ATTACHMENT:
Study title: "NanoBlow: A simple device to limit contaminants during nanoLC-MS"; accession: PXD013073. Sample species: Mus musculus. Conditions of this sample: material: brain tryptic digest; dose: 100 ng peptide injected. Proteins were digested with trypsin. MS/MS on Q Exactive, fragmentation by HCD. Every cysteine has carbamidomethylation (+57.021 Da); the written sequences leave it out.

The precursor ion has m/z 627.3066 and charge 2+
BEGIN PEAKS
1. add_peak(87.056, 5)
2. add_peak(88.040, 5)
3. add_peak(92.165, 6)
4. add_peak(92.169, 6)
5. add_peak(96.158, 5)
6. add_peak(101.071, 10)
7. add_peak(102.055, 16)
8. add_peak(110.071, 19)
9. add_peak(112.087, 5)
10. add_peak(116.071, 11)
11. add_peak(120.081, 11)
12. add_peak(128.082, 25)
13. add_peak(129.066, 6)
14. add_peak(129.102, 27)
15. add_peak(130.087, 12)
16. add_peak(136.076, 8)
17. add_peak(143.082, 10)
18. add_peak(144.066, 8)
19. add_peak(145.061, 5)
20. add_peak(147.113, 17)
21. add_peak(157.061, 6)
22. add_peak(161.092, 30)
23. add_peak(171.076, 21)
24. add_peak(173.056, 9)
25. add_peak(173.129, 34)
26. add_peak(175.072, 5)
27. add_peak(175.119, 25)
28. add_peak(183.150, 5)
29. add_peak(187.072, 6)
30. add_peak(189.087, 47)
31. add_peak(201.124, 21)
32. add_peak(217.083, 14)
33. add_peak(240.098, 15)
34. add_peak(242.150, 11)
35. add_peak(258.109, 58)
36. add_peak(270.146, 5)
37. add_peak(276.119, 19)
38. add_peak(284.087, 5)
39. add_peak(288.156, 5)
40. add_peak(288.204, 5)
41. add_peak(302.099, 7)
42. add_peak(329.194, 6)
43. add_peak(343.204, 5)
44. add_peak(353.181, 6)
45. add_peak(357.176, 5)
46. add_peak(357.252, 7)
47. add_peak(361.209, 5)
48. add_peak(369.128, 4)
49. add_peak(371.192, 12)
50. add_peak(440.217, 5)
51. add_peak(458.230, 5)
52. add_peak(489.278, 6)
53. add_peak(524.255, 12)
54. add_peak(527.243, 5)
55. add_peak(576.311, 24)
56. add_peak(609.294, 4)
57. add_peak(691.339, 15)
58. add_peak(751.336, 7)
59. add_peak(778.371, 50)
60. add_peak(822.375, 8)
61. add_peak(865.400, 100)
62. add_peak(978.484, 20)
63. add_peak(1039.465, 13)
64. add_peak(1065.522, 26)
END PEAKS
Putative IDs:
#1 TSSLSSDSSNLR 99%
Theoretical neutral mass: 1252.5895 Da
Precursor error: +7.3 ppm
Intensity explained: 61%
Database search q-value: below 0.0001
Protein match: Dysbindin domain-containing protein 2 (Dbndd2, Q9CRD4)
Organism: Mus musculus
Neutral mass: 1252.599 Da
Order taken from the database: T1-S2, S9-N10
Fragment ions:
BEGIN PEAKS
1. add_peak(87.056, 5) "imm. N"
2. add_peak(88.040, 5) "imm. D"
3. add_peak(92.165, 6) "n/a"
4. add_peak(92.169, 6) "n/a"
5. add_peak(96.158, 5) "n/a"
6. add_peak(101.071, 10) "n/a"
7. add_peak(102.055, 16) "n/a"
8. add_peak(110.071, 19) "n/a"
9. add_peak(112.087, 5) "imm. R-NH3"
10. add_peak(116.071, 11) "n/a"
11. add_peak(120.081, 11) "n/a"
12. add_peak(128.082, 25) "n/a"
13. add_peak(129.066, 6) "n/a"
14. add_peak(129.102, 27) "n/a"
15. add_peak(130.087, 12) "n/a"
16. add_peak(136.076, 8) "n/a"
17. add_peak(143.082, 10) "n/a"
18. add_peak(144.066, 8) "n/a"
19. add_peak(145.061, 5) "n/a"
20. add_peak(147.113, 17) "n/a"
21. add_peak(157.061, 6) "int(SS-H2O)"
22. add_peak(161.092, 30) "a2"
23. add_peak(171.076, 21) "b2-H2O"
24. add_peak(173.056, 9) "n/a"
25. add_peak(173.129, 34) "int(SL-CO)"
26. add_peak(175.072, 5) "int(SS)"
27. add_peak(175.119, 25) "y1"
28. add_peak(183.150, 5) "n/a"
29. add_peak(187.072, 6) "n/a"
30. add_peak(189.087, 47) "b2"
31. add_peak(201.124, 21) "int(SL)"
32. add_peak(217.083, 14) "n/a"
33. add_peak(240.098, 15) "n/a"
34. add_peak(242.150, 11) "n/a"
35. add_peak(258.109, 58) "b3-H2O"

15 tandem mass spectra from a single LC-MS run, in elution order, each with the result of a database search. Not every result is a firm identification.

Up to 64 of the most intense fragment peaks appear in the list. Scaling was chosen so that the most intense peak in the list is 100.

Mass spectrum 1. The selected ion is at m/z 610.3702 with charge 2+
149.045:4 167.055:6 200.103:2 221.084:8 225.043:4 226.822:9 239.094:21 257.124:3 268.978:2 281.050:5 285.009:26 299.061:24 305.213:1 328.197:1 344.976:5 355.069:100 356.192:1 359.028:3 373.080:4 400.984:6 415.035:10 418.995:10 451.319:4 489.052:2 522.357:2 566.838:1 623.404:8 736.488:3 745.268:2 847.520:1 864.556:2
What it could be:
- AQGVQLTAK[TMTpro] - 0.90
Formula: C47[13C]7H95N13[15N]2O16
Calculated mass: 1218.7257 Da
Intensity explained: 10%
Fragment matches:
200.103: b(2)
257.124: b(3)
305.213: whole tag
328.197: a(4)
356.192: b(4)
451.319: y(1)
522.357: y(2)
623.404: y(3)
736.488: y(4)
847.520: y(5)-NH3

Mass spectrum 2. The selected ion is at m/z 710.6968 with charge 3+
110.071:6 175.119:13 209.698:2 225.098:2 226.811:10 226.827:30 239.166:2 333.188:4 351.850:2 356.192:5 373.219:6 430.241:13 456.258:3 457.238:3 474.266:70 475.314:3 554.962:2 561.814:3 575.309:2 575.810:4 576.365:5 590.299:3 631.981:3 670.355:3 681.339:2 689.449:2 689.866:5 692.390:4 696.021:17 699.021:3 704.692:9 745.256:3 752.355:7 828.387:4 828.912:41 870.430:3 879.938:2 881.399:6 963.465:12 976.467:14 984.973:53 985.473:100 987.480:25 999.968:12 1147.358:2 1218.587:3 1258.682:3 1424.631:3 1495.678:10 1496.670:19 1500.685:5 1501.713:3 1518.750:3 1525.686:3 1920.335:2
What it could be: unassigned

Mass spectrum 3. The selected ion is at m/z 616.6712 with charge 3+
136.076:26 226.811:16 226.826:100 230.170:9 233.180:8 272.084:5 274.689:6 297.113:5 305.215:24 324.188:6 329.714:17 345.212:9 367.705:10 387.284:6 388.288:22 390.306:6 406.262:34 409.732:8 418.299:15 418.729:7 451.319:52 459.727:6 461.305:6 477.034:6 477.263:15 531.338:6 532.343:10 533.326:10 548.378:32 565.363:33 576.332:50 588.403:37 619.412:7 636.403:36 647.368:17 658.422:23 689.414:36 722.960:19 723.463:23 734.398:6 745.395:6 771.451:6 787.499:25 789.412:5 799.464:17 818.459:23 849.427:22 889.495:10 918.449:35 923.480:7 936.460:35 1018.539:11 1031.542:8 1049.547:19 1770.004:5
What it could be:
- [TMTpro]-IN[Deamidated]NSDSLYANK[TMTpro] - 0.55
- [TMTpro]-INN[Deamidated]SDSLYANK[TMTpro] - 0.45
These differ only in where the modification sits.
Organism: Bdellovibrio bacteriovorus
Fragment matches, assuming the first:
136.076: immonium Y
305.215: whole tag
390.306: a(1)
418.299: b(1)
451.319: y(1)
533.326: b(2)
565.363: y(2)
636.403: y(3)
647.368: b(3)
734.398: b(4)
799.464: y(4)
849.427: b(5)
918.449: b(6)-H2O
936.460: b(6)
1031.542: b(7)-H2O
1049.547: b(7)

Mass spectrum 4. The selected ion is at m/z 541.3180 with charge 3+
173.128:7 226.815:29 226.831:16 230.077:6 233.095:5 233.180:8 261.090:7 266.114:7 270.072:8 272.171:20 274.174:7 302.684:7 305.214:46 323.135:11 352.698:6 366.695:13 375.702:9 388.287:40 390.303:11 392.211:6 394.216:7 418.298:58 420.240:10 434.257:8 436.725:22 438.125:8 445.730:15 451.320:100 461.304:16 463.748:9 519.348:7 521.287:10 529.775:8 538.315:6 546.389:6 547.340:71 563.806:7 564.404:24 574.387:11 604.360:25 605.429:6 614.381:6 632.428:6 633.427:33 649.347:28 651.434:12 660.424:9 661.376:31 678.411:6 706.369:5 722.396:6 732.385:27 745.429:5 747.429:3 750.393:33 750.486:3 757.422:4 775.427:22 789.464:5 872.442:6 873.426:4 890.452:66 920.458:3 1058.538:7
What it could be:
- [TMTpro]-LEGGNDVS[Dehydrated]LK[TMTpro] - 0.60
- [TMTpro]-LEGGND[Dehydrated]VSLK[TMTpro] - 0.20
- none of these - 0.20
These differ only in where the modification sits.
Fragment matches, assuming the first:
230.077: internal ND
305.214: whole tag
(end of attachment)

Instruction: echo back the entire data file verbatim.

Study title: "NanoBlow: A simple device to limit contaminants during nanoLC-MS"; accession: PXD013073. Sample species: Mus musculus. Conditions of this sample: material: brain tryptic digest; dose: 100 ng peptide injected. Proteins were digested with trypsin. MS/MS on Q Exactive, fragmentation by HCD. Every cysteine has carbamidomethylation (+57.021 Da); the written sequences leave it out.

The precursor ion has m/z 627.3066 and charge 2+
BEGIN PEAKS
1. add_peak(87.056, 5)
2. add_peak(88.040, 5)
3. add_peak(92.165, 6)
4. add_peak(92.169, 6)
5. add_peak(96.158, 5)
6. add_peak(101.071, 10)
7. add_peak(102.055, 16)
8. add_peak(110.071, 19)
9. add_peak(112.087, 5)
10. add_peak(116.071, 11)
11. add_peak(120.081, 11)
12. add_peak(128.082, 25)
13. add_peak(129.066, 6)
14. add_peak(129.102, 27)
15. add_peak(130.087, 12)
16. add_peak(136.076, 8)
17. add_peak(143.082, 10)
18. add_peak(144.066, 8)
19. add_peak(145.061, 5)
20. add_peak(147.113, 17)
21. add_peak(157.061, 6)
22. add_peak(161.092, 30)
23. add_peak(171.076, 21)
24. add_peak(173.056, 9)
25. add_peak(173.129, 34)
26. add_peak(175.072, 5)
27. add_peak(175.119, 25)
28. add_peak(183.150, 5)
29. add_peak(187.072, 6)
30. add_peak(189.087, 47)
31. add_peak(201.124, 21)
32. add_peak(217.083, 14)
33. add_peak(240.098, 15)
34. add_peak(242.150, 11)
35. add_peak(258.109, 58)
36. add_peak(270.146, 5)
37. add_peak(276.119, 19)
38. add_peak(284.087, 5)
39. add_peak(288.156, 5)
40. add_peak(288.204, 5)
41. add_peak(302.099, 7)
42. add_peak(329.194, 6)
43. add_peak(343.204, 5)
44. add_peak(353.181, 6)
45. add_peak(357.176, 5)
46. add_peak(357.252, 7)
47. add_peak(361.209, 5)
48. add_peak(369.128, 4)
49. add_peak(371.192, 12)
50. add_peak(440.217, 5)
51. add_peak(458.230, 5)
52. add_peak(489.278, 6)
53. add_peak(524.255, 12)
54. add_peak(527.243, 5)
55. add_peak(576.311, 24)
56. add_peak(609.294, 4)
57. add_peak(691.339, 15)
58. add_peak(751.336, 7)
59. add_peak(778.371, 50)
60. add_peak(822.375, 8)
61. add_peak(865.400, 100)
62. add_peak(978.484, 20)
63. add_peak(1039.465, 13)
64. add_peak(1065.522, 26)
END PEAKS
Putative IDs:
#1 TSSLSSDSSNLR 99%
Theoretical neutral mass: 1252.5895 Da
Precursor error: +7.3 ppm
Intensity explained: 61%
Database search q-value: below 0.0001
Protein match: Dysbindin domain-containing protein 2 (Dbndd2, Q9CRD4)
Organism: Mus musculus
Neutral mass: 1252.599 Da
Order taken from the database: T1-S2, S9-N10
Fragment ions:
BEGIN PEAKS
1. add_peak(87.056, 5) "imm. N"
2. add_peak(88.040, 5) "imm. D"
3. add_peak(92.165, 6) "n/a"
4. add_peak(92.169, 6) "n/a"
5. add_peak(96.158, 5) "n/a"
6. add_peak(101.071, 10) "n/a"
7. add_peak(102.055, 16) "n/a"
8. add_peak(110.071, 19) "n/a"
9. add_peak(112.087, 5) "imm. R-NH3"
10. add_peak(116.071, 11) "n/a"
11. add_peak(120.081, 11) "n/a"
12. add_peak(128.082, 25) "n/a"
13. add_peak(129.066, 6) "n/a"
14. add_peak(129.102, 27) "n/a"
15. add_peak(130.087, 12) "n/a"
16. add_peak(136.076, 8) "n/a"
17. add_peak(143.082, 10) "n/a"
18. add_peak(144.066, 8) "n/a"
19. add_peak(145.061, 5) "n/a"
20. add_peak(147.113, 17) "n/a"
21. add_peak(157.061, 6) "int(SS-H2O)"
22. add_peak(161.092, 30) "a2"
23. add_peak(171.076, 21) "b2-H2O"
24. add_peak(173.056, 9) "n/a"
25. add_peak(173.129, 34) "int(SL-CO)"
26. add_peak(175.072, 5) "int(SS)"
27. add_peak(175.119, 25) "y1"
28. add_peak(183.150, 5) "n/a"
29. add_peak(187.072, 6) "n/a"
30. add_peak(189.087, 47) "b2"
31. add_peak(201.124, 21) "int(SL)"
32. add_peak(217.083, 14) "n/a"
33. add_peak(240.098, 15) "n/a"
34. add_peak(242.150, 11) "n/a"
35. add_peak(258.109, 58) "b3-H2O"

15 tandem mass spectra from a single LC-MS run, in elution order, each with the result of a database search. Not every result is a firm identification.

Up to 64 of the most intense fragment peaks appear in the list. Scaling was chosen so that the most intense peak in the list is 100.

Mass spectrum 1. The selected ion is at m/z 610.3702 with charge 2+
149.045:4 167.055:6 200.103:2 221.084:8 225.043:4 226.822:9 239.094:21 257.124:3 268.978:2 281.050:5 285.009:26 299.061:24 305.213:1 328.197:1 344.976:5 355.069:100 356.192:1 359.028:3 373.080:4 400.984:6 415.035:10 418.995:10 451.319:4 489.052:2 522.357:2 566.838:1 623.404:8 736.488:3 745.268:2 847.520:1 864.556:2
What it could be:
- AQGVQLTAK[TMTpro] - 0.90
Formula: C47[13C]7H95N13[15N]2O16
Calculated mass: 1218.7257 Da
Intensity explained: 10%
Fragment matches:
200.103: b(2)
257.124: b(3)
305.213: whole tag
328.197: a(4)
356.192: b(4)
451.319: y(1)
522.357: y(2)
623.404: y(3)
736.488: y(4)
847.520: y(5)-NH3

Mass spectrum 2. The selected ion is at m/z 710.6968 with charge 3+
110.071:6 175.119:13 209.698:2 225.098:2 226.811:10 226.827:30 239.166:2 333.188:4 351.850:2 356.192:5 373.219:6 430.241:13 456.258:3 457.238:3 474.266:70 475.314:3 554.962:2 561.814:3 575.309:2 575.810:4 576.365:5 590.299:3 631.981:3 670.355:3 681.339:2 689.449:2 689.866:5 692.390:4 696.021:17 699.021:3 704.692:9 745.256:3 752.355:7 828.387:4 828.912:41 870.430:3 879.938:2 881.399:6 963.465:12 976.467:14 984.973:53 985.473:100 987.480:25 999.968:12 1147.358:2 1218.587:3 1258.682:3 1424.631:3 1495.678:10 1496.670:19 1500.685:5 1501.713:3 1518.750:3 1525.686:3 1920.335:2
What it could be: unassigned

Mass spectrum 3. The selected ion is at m/z 616.6712 with charge 3+
136.076:26 226.811:16 226.826:100 230.170:9 233.180:8 272.084:5 274.689:6 297.113:5 305.215:24 324.188:6 329.714:17 345.212:9 367.705:10 387.284:6 388.288:22 390.306:6 406.262:34 409.732:8 418.299:15 418.729:7 451.319:52 459.727:6 461.305:6 477.034:6 477.263:15 531.338:6 532.343:10 533.326:10 548.378:32 565.363:33 576.332:50 588.403:37 619.412:7 636.403:36 647.368:17 658.422:23 689.414:36 722.960:19 723.463:23 734.398:6 745.395:6 771.451:6 787.499:25 789.412:5 799.464:17 818.459:23 849.427:22 889.495:10 918.449:35 923.480:7 936.460:35 1018.539:11 1031.542:8 1049.547:19 1770.004:5
What it could be:
- [TMTpro]-IN[Deamidated]NSDSLYANK[TMTpro] - 0.55
- [TMTpro]-INN[Deamidated]SDSLYANK[TMTpro] - 0.45
These differ only in where the modification sits.
Organism: Bdellovibrio bacteriovorus
Fragment matches, assuming the first:
136.076: immonium Y
305.215: whole tag
390.306: a(1)
418.299: b(1)
451.319: y(1)
533.326: b(2)
565.363: y(2)
636.403: y(3)
647.368: b(3)
734.398: b(4)
799.464: y(4)
849.427: b(5)
918.449: b(6)-H2O
936.460: b(6)
1031.542: b(7)-H2O
1049.547: b(7)

Mass spectrum 4. The selected ion is at m/z 541.3180 with charge 3+
173.128:7 226.815:29 226.831:16 230.077:6 233.095:5 233.180:8 261.090:7 266.114:7 270.072:8 272.171:20 274.174:7 302.684:7 305.214:46 323.135:11 352.698:6 366.695:13 375.702:9 388.287:40 390.303:11 392.211:6 394.216:7 418.298:58 420.240:10 434.257:8 436.725:22 438.125:8 445.730:15 451.320:100 461.304:16 463.748:9 519.348:7 521.287:10 529.775:8 538.315:6 546.389:6 547.340:71 563.806:7 564.404:24 574.387:11 604.360:25 605.429:6 614.381:6 632.428:6 633.427:33 649.347:28 651.434:12 660.424:9 661.376:31 678.411:6 706.369:5 722.396:6 732.385:27 745.429:5 747.429:3 750.393:33 750.486:3 757.422:4 775.427:22 789.464:5 872.442:6 873.426:4 890.452:66 920.458:3 1058.538:7
What it could be:
- [TMTpro]-LEGGNDVS[Dehydrated]LK[TMTpro] - 0.60
- [TMTpro]-LEGGND[Dehydrated]VSLK[TMTpro] - 0.20
- none of these - 0.20
These differ only in where the modification sits.
Fragment matches, assuming the first:
230.077: internal ND
305.214: whole tag